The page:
The U.S. Department of Justice has announced that it is ending its use of private prisons. Thirteen privately run facilities in the Bureau of Prisons will be affected. Along with recurring incidents, recent studies commissioned by the Justice Department have shown that private prisons are less effective, less secure, and less capable of carrying out the stated aims of correctional facilities.
We join with the Department, criminal justice advocates, and people of good will in rejoicing at this step forward. The United Methodist Church has an historical faith commitment to fair and just prison policies, as seen in our Social Principles, our Book of Resolutions, and our statements on socially responsible investment ethics (Resolution 4071, 2012 Book of Resolutions; Paragraph 717, forthcoming 2016 Book of Discipline).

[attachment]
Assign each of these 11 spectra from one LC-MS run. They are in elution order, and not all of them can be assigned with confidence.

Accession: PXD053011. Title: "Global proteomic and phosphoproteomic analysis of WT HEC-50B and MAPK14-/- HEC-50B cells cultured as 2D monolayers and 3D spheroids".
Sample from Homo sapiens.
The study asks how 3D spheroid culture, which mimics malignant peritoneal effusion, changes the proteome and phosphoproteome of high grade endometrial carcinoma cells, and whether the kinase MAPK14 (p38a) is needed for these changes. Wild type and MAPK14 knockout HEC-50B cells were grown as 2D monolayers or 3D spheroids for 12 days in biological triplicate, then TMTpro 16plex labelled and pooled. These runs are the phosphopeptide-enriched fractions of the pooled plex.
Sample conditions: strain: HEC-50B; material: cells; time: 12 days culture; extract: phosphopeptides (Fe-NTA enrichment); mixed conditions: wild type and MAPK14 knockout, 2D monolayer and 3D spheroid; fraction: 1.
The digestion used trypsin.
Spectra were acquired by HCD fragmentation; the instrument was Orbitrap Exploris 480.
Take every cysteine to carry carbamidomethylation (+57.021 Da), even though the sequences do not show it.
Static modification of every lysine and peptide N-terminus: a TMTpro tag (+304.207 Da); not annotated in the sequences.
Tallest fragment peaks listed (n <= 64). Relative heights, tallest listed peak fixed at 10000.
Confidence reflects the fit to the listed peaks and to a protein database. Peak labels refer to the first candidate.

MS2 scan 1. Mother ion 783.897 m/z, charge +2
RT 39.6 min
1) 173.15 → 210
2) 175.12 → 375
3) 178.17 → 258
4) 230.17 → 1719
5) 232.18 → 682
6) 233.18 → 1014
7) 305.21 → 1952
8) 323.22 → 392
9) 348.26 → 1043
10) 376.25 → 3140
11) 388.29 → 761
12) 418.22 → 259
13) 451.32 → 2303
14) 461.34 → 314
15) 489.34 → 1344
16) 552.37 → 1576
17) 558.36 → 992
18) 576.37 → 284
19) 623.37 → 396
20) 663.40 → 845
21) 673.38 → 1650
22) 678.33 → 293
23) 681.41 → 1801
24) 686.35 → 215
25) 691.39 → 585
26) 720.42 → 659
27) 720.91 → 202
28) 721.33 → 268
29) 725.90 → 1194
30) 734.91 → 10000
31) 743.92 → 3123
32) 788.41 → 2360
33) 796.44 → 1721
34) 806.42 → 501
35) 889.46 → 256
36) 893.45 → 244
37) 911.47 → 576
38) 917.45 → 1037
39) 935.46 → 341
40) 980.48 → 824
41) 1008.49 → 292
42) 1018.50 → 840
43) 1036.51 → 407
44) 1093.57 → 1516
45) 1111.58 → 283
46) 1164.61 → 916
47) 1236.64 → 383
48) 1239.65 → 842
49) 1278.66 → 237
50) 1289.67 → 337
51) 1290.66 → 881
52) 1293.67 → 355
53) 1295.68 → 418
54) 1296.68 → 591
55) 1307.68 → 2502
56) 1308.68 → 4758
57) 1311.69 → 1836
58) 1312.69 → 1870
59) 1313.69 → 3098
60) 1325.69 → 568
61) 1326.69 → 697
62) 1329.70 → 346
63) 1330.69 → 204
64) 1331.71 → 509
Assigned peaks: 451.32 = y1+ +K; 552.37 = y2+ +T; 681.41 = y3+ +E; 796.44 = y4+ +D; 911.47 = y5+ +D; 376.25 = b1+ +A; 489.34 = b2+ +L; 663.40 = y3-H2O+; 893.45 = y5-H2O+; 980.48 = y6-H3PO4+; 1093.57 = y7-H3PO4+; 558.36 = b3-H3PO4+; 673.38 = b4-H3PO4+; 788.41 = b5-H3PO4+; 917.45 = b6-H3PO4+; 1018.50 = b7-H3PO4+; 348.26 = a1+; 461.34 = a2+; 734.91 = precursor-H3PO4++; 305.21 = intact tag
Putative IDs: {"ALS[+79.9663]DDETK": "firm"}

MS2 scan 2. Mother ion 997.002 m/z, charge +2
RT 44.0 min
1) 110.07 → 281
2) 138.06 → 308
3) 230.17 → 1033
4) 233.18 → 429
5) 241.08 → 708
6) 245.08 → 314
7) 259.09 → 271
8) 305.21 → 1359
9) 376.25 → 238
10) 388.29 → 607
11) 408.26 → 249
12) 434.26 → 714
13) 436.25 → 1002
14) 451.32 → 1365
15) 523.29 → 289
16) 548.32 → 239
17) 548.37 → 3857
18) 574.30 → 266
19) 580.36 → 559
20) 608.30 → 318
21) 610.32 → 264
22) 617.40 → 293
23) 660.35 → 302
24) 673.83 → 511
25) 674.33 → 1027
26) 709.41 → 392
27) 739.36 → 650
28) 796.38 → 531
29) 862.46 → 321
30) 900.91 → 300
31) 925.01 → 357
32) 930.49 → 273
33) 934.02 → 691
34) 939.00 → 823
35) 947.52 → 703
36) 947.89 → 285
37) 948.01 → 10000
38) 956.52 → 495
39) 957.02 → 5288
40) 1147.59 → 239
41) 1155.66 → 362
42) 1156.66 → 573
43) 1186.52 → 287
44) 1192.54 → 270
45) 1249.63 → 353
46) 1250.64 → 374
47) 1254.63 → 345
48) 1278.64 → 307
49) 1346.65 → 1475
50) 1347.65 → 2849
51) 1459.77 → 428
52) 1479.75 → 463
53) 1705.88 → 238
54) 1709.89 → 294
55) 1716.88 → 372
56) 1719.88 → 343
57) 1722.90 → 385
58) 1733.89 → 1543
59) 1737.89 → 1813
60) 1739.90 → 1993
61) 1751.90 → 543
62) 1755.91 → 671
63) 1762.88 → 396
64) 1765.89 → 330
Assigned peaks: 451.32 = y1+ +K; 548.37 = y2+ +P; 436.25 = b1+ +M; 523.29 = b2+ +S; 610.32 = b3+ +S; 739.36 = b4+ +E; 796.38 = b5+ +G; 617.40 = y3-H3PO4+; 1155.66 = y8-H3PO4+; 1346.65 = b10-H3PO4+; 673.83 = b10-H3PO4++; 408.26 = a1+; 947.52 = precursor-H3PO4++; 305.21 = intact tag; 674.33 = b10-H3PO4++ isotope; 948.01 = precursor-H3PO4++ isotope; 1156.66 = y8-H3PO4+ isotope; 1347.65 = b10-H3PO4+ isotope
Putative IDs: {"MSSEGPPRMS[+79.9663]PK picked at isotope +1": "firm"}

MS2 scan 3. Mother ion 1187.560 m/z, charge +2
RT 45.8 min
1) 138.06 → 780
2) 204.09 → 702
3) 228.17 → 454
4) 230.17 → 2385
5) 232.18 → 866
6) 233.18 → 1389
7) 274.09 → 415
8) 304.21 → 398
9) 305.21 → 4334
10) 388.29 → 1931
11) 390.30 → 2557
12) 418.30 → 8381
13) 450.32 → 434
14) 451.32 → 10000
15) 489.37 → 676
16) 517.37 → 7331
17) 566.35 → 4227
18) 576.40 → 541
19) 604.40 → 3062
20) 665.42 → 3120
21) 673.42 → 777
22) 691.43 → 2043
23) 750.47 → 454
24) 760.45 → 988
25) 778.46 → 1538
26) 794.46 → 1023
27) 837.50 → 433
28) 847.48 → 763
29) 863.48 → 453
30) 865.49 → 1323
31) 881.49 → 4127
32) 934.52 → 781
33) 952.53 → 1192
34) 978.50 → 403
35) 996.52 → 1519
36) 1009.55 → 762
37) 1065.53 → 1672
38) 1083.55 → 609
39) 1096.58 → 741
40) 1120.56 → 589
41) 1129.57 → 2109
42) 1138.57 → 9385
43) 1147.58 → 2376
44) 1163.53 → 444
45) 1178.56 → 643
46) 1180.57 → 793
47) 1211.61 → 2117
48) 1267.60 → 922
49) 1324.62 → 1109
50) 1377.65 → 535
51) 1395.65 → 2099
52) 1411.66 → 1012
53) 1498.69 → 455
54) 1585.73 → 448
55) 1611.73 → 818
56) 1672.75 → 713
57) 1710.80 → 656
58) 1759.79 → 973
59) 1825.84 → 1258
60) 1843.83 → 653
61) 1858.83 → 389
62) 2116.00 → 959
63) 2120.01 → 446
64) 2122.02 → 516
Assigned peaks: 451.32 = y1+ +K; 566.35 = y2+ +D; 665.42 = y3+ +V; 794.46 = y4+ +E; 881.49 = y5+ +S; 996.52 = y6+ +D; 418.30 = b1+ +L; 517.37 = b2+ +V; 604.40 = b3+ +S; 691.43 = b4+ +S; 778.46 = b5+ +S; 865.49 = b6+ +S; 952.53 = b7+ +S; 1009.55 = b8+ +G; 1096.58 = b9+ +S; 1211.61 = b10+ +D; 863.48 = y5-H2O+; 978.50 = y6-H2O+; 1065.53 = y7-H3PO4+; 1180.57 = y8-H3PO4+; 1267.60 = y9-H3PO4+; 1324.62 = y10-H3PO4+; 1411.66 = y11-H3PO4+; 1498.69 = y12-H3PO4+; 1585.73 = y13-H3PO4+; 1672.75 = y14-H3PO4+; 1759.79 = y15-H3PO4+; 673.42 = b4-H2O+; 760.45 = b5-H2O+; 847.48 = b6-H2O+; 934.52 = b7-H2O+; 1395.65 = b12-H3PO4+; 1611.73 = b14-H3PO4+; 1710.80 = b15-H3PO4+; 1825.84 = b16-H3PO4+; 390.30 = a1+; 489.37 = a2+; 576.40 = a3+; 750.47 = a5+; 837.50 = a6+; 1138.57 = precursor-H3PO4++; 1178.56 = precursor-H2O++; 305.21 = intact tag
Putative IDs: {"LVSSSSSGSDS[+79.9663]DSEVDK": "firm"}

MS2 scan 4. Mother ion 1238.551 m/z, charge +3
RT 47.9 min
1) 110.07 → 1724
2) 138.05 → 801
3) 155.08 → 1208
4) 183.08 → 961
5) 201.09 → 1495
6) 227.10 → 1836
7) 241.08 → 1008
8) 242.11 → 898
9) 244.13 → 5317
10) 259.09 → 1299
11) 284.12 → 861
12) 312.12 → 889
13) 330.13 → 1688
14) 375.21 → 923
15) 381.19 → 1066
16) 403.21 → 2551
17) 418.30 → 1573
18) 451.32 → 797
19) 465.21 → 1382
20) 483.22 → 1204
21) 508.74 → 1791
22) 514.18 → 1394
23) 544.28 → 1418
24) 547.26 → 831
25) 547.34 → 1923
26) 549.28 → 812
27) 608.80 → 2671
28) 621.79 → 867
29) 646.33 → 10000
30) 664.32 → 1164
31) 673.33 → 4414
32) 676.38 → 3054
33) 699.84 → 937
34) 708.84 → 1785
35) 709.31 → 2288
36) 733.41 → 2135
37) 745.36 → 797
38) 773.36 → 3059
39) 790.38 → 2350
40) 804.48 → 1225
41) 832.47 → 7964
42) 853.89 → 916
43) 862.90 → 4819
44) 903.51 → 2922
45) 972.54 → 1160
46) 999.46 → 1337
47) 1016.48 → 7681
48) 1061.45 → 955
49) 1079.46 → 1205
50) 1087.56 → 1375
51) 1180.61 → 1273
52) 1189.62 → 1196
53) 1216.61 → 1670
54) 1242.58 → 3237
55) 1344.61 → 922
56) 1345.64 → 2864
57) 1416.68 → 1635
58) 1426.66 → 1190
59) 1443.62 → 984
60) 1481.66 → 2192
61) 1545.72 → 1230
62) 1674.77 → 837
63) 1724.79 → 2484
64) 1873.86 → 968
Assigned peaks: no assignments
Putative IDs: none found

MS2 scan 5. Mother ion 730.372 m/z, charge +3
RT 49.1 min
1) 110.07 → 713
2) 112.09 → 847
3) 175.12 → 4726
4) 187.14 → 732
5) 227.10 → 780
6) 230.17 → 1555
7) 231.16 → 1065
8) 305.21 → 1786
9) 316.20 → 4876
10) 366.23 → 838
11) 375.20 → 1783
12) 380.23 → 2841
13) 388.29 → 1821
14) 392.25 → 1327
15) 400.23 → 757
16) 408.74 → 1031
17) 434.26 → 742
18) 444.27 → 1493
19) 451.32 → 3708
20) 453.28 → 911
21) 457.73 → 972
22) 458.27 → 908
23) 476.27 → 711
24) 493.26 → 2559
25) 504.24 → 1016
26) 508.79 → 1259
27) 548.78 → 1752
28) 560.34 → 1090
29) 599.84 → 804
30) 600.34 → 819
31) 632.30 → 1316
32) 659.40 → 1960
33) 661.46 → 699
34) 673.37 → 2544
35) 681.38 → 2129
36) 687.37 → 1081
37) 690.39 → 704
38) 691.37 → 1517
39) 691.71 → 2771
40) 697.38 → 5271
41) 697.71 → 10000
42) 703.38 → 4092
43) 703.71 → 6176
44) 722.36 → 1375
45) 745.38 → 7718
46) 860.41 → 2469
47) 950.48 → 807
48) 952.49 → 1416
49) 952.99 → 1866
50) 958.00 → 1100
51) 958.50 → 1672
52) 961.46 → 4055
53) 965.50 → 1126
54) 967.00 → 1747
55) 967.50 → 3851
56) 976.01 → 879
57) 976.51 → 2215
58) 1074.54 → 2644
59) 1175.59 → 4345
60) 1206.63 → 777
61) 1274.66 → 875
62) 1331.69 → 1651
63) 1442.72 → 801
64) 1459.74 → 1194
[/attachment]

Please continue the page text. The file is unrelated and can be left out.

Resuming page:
Our commitment to a system of restoration rather than retribution draws on biblical authority that emphasizes transformation, healing, and right relationship with God, self, and community. As the Apostle Paul writes in his letter to the Hebrews, “Remember those who are in prison, as though you were in prison with them; those who are being tortured, as though you yourselves were being tortured” (Hebrews 13:3).
We call upon the Department of Homeland Security and state and local governments to enact similar standards regarding the use of private prisons. May this move – away from the privatization of prisons – be one step in a journey toward a more compassionate and just criminal justice system.
The General Board of Church and Society is one of four international program boards of The United Methodist Church. The board is called to seek the implementation of the Social Principles and other policy statements of the General Conference on Christian social concerns.